Especially for people of our generation, who really celebrated certain attitudes - the outsider, the loner - it can have a real impact on the art when they realize, I have friends, I'm married, or I have kids. That's certainly happened to me.
Look, there's no denying that comics have moved dramatically into the mainstream in North American culture in the last 10 years, and for someone like me who's always tried to make a living at it, it's been great, I'm very grateful for it. But at the same time, it's not a subculture-y thing anymore; it's something that's in the New York Times and the New Yorker.
I think a lot of the bells and whistles that become available to you would be impossible to resist for some people, so it's just never going to be a real stand-in version of your comic. People will have to take advantage of the ability to have sound, or zoom in and out, whatever it is.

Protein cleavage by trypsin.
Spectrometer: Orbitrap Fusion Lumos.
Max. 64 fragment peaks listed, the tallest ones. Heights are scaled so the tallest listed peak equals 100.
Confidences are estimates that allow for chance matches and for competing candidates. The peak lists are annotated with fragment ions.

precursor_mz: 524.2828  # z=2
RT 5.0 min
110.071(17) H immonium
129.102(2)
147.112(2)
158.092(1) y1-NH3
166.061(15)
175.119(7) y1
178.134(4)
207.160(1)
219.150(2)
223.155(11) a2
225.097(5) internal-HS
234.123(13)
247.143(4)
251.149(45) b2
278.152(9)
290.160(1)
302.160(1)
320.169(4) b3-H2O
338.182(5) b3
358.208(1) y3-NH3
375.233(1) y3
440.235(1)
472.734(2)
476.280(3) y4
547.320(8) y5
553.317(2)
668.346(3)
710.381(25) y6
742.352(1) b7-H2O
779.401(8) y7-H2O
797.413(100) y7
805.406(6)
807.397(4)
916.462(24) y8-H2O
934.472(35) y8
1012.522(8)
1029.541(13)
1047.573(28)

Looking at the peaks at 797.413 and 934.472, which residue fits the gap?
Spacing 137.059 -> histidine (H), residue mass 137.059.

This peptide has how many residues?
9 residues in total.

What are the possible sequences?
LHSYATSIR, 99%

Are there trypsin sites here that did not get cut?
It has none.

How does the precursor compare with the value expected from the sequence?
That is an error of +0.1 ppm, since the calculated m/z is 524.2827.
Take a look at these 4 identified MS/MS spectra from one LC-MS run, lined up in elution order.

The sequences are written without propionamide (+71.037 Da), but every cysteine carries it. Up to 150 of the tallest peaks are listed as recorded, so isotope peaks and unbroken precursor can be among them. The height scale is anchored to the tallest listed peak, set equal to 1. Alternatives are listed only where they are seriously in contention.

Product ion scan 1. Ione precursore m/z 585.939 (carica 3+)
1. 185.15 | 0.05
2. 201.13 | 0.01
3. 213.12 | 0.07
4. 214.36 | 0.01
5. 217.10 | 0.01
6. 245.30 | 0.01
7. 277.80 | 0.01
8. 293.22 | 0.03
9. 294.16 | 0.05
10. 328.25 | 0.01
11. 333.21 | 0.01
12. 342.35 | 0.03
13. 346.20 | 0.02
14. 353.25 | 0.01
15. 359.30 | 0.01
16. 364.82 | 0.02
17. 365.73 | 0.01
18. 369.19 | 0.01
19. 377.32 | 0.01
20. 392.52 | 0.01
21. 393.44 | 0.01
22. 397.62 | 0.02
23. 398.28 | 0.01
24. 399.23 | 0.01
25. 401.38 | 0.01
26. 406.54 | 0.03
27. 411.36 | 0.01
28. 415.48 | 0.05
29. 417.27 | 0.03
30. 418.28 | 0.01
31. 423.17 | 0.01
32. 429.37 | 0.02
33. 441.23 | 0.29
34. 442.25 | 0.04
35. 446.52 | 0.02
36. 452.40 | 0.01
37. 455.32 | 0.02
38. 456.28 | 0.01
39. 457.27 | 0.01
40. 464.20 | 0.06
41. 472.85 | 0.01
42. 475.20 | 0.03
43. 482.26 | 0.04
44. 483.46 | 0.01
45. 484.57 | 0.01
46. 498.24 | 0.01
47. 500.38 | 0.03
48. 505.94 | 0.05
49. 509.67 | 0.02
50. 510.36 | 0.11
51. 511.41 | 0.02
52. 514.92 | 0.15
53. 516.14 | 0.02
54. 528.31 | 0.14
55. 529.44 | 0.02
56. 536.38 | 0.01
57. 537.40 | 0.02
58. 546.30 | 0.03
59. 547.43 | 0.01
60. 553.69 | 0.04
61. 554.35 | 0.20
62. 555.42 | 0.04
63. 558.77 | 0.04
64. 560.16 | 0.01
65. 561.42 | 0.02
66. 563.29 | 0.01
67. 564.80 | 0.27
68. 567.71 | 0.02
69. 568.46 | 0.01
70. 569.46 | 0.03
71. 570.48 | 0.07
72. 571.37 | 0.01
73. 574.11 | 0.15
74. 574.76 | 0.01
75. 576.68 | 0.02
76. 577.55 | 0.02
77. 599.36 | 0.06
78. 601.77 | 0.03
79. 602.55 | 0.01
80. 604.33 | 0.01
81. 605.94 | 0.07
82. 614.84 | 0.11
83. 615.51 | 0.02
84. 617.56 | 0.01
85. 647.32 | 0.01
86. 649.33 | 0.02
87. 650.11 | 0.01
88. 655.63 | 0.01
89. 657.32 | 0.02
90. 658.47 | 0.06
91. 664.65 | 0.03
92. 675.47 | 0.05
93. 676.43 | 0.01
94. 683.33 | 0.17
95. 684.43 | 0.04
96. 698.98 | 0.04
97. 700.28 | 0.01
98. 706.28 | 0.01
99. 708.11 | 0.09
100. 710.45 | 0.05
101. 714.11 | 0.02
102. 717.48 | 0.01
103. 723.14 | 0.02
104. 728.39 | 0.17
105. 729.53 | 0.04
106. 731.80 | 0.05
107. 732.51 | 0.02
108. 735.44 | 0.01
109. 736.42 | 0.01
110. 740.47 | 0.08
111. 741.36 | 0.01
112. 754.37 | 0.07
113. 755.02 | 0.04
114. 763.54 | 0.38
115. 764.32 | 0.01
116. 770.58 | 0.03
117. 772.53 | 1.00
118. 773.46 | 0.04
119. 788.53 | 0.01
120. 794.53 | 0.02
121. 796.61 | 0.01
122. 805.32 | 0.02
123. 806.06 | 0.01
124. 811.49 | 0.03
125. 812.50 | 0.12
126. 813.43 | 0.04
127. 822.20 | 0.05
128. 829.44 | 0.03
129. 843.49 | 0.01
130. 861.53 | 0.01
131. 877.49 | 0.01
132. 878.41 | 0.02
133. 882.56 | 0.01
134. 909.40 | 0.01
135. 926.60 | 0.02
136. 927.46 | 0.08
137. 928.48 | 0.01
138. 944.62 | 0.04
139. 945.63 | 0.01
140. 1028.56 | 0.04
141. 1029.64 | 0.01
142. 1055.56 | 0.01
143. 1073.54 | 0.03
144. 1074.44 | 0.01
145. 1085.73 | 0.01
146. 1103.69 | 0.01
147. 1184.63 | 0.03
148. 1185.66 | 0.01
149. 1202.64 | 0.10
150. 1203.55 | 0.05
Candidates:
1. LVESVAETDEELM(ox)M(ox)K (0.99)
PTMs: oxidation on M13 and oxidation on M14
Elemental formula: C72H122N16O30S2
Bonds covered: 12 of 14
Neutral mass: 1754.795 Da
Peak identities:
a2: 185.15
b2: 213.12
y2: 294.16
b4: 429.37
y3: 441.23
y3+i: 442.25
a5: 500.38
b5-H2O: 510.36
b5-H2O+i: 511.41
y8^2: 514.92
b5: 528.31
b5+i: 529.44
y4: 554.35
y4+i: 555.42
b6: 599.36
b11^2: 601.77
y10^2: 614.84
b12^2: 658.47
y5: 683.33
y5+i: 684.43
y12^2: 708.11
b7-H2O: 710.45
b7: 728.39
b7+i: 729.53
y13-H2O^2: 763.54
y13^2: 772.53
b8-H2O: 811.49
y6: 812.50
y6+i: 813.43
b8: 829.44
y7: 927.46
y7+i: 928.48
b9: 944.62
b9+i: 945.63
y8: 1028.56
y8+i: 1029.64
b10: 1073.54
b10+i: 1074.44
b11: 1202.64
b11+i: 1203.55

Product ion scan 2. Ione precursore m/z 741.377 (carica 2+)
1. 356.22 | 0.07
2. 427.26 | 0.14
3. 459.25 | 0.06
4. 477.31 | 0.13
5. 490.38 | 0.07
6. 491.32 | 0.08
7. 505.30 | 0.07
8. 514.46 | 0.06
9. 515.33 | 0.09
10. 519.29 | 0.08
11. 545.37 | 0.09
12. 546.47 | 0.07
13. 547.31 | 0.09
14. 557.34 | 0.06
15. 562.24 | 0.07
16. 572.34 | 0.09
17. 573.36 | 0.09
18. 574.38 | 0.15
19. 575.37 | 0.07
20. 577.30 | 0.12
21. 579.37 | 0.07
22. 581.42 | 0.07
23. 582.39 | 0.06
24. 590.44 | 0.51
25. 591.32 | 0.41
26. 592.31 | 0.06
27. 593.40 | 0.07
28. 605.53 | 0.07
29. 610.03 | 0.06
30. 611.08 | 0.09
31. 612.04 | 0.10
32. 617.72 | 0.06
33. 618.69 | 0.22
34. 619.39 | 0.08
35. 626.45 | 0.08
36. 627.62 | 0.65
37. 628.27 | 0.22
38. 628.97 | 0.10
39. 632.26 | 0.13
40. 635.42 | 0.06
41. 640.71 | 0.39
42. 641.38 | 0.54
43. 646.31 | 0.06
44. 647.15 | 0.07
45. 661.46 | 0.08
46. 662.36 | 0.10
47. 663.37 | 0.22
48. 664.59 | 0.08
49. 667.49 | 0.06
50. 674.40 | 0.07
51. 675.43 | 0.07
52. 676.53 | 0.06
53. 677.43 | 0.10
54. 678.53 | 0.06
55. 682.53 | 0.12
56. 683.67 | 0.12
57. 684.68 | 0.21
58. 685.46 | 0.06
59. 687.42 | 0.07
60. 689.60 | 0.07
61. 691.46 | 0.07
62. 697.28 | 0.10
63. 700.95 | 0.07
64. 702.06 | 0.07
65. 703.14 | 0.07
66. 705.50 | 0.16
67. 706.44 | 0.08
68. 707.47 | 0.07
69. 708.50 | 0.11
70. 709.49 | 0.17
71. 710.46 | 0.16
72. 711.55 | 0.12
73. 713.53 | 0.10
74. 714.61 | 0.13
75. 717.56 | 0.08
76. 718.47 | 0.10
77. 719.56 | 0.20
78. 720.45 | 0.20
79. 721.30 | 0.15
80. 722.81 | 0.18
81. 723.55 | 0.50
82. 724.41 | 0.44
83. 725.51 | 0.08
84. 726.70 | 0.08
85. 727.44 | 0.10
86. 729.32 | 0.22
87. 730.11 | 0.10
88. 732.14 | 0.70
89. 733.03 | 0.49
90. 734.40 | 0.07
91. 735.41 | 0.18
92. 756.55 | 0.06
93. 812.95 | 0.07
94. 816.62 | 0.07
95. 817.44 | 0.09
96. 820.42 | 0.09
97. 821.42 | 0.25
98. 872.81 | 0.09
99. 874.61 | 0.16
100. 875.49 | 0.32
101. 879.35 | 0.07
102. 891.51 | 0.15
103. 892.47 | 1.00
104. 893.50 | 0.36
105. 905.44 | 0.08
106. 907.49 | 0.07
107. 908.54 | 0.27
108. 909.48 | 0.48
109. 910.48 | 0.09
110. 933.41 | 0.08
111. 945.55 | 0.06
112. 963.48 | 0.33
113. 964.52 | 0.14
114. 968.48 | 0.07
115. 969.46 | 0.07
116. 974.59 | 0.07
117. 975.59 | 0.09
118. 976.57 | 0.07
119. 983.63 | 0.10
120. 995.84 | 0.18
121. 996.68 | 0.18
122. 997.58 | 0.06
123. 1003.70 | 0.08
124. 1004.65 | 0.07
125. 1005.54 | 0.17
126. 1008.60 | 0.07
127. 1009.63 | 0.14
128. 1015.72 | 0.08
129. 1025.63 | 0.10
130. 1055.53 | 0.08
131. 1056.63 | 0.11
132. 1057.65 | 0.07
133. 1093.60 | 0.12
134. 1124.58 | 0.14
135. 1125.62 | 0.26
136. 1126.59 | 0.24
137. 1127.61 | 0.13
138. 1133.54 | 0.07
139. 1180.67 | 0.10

Just in terms of being able to be a professional artist, but also it's nice to not have to dread introductions. "What you do for a living?" It used to be easier just to tell people that I was a magazine illustrator than try to explain that I did comics, but not the kind of comics that they were used to, and no, it's not pornography, etc. And now people even of our parents' generation are familiar with the term "graphic novel," which is kind of amazing.